Many of these chocolate makers focused on allergen-free ingredients and alternative sweeteners. Here are a few reaching consumers looking for less sugar, gluten-free or artisan indulgences.
Free2b, a 10-year-old confectionery company based in Boulder, Colorado, highlighted its version of a chocolate candy cup – one filled instead with sunflower butter instead of peanut butter. The company also sampled its new line of chocolate bark called Snack Breaks in three flavors: Chocolate Crunch, Cranberry Pumpkin Seed and Peppermint.
To emulate milk chocolate without dairy, Free2b blends rice syrup powder, sugar and unsweetened chocolate with cocoa butter.
The chocolatier produces all of its candy in a dedicated facility that does not allow any of the ‘top 12’ allergens, including peanuts, tree nuts, sesame, coconut, dairy and soy.
Classic candies re-imagined to be gluten-free
Schär, an Italian gluten-free baker and confectioner, highlighted a slew of goodies but were particularly excited about the US launch of two new candies. The Twin Bar chocolate-covered wafers resemble KitKats, while the Chocolate Stix (chocolate-dipped shortbread cookies) taste eerily similar to Twix bars.
The representative at the Schär noted that the company does not use those references.
Both items are produced with potato and tapioca starch, allowing them to be gluten and wheat-free. They are also preservative-free and non-GMO.
Less sugar or Stevia instead
In the raucous basement hall of the Anaheim Convention Center, where new brands hang out with more established disruptors who carry on a lively presence, Lily’s Chocolate was one of many brands touting lower sugar.
Lily’s blends unsweetened chocolate and cocoa butter with stevia extract, erythritol, vanilla and organic soy lecithin to produce a variety of milk and dark chocolate bars and baking chips.
The Boulder-based company was showing off new packaging at the show, which features a brighter, cleaner design that allows the ‘no sugar added’ messaging to pop.
More than organic
Another Canadian company, Pascha Chocolate showed off its mostly Peruvian chocolate bars and chips.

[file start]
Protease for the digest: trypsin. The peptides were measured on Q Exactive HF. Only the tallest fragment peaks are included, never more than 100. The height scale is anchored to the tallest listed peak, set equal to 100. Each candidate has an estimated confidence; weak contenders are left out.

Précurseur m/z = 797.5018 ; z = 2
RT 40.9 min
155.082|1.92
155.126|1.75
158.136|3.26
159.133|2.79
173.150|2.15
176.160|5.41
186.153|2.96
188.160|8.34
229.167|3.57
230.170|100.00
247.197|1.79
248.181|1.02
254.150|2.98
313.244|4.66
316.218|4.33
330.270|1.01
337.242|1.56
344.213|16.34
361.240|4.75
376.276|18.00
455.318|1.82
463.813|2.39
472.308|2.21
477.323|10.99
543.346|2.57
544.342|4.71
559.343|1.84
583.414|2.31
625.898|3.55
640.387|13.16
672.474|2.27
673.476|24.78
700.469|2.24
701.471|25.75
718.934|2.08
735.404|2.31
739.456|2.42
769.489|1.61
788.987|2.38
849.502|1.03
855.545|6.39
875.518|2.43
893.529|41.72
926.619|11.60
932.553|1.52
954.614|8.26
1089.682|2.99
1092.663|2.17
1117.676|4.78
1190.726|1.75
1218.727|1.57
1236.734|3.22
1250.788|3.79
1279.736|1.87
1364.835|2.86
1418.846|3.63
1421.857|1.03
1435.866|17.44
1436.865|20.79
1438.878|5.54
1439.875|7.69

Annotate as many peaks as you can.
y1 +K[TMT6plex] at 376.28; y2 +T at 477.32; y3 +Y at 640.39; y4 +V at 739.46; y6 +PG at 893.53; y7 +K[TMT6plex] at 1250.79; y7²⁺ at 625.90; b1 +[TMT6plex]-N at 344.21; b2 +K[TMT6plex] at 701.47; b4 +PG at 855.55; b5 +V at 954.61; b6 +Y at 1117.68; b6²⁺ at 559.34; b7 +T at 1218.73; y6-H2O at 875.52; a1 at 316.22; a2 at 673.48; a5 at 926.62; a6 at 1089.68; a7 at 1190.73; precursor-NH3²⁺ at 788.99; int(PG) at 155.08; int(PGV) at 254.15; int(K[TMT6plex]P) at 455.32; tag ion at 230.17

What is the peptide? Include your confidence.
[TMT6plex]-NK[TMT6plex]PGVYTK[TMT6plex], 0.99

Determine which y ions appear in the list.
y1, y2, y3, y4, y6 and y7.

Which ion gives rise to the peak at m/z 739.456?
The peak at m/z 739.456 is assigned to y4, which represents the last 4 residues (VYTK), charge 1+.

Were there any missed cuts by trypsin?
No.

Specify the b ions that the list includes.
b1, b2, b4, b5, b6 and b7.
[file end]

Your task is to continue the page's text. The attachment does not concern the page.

The company unveiled a vegan white chocolate bar (previously available only in chips) and a 100% cacao bar at the show.
Pascha makes only organic, vegan, non-GMO and Kosher-certified chocolate that is free from the top eight food allergens, including soy, nuts and dairy. It also omits refined sugar, emulsifiers and artificial sweeteners.
Naturally sweetened in Canada
Donini Chocolate started in Italy more than 80 years ago, eventually moving to Ontario, Canada. The family-owned business launched a new line at Expo West called Cocoa Bee – chocolate sweetened only with True Source honey.
Cocoa Bee is another ‘free-from’ brand, calling out its lack of refined white sugar, cane sugar, preservatives, artificial sweeteners, additives, color, trans fats and soy.
A portion of sales of the three-ingredient chocolates supports the Honey Bee Research Centre at the University of Guelph in Ontario.
Carrots in chocolate?
Chocxo did not travel far to reach Expo West, as the chocolatier recently moved into a large facility in Irvine, California.
In addition to sampling its crispy chocolates, Chocxo offered up a first taste of a chocolate sprinkled with carrots – yes, carrots!
Using sustainably sourced, organic chocolate from the Dominican Republic and Peru, the company also discusses ‘responsible portions’ as part of its brand.